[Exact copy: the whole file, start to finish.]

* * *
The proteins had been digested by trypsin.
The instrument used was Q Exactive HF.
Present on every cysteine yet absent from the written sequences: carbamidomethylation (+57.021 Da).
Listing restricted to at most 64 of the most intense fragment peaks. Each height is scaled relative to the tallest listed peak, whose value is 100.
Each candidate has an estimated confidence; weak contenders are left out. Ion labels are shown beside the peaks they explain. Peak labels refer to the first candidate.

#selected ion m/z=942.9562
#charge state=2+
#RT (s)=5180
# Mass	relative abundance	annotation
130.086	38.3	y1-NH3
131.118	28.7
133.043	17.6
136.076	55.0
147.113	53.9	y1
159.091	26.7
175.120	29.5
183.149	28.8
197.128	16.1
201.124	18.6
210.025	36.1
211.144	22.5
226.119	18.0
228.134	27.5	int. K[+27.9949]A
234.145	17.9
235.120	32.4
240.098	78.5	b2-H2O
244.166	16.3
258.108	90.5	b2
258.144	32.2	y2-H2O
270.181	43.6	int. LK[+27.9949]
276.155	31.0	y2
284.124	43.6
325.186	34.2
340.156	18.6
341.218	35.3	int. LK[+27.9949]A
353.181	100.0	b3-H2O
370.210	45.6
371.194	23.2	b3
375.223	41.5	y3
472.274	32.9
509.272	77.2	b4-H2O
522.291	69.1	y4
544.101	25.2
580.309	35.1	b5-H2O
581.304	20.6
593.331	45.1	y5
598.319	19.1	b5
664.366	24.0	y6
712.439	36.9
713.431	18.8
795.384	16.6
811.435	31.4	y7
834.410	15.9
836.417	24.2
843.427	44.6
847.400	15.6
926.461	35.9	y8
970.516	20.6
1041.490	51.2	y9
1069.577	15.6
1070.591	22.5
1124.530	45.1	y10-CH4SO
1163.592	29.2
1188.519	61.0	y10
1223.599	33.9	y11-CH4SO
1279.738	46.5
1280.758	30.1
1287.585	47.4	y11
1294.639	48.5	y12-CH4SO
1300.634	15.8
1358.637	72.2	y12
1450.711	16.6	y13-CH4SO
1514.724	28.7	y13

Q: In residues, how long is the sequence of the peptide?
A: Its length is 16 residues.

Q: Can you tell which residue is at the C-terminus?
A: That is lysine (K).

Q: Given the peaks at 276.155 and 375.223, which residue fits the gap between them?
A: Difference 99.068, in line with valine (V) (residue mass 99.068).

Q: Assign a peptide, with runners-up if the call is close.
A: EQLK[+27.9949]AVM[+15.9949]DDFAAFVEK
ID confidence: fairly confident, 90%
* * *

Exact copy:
The proteins had been digested by trypsin.
The instrument used was Q Exactive HF.
Present on every cysteine yet absent from the written sequences: carbamidomethylation (+57.021 Da).
Listing restricted to at most 64 of the most intense fragment peaks. Each height is scaled relative to the tallest listed peak, whose value is 100.
Each candidate has an estimated confidence; weak contenders are left out. Ion labels are shown beside the peaks they explain. Peak labels refer to the first candidate.

#selected ion m/z=942.9562
#charge state=2+
#RT (s)=5180
# Mass	relative abundance	annotation
130.086	38.3	y1-NH3
131.118	28.7
133.043	17.6
136.076	55.0
147.113	53.9	y1
159.091	26.7
175.120	29.5
183.149	28.8
197.128	16.1
201.124	18.6
210.025	36.1
211.144	22.5
226.119	18.0
228.134	27.5	int. K[+27.9949]A
234.145	17.9
235.120	32.4
240.098	78.5	b2-H2O
244.166	16.3
258.108	90.5	b2
258.144	32.2	y2-H2O
270.181	43.6	int. LK[+27.9949]
276.155	31.0	y2
284.124	43.6
325.186	34.2
340.156	18.6
341.218	35.3	int. LK[+27.9949]A
353.181	100.0	b3-H2O
370.210	45.6
371.194	23.2	b3
375.223	41.5	y3
472.274	32.9
509.272	77.2	b4-H2O
522.291	69.1	y4
544.101	25.2
580.309	35.1	b5-H2O
581.304	20.6
593.331	45.1	y5
598.319	19.1	b5
664.366	24.0	y6
712.439	36.9
713.431	18.8
795.384	16.6
811.435	31.4	y7
834.410	15.9
836.417	24.2
843.427	44.6
847.400	15.6
926.461	35.9	y8
970.516	20.6
1041.490	51.2	y9
1069.577	15.6
1070.591	22.5
1124.530	45.1	y10-CH4SO
1163.592	29.2
1188.519	61.0	y10
1223.599	33.9	y11-CH4SO
1279.738	46.5
1280.758	30.1
1287.585	47.4	y11
1294.639	48.5	y12-CH4SO
1300.634	15.8
1358.637	72.2	y12
1450.711	16.6	y13-CH4SO
1514.724	28.7	y13

Q: In residues, how long is the sequence of the peptide?
A: Its length is 16 residues.

Q: Can you tell which residue is at the C-terminus?
A: That is lysine (K).

Q: Given the peaks at 276.155 and 375.223, which residue fits the gap between them?
A: Difference 99.068, in line with valine (V) (residue mass 99.068).

Q: Assign a peptide, with runners-up if the call is close.
A: EQLK[+27.9949]AVM[+15.9949]DDFAAFVEK
ID confidence: fairly confident, 90%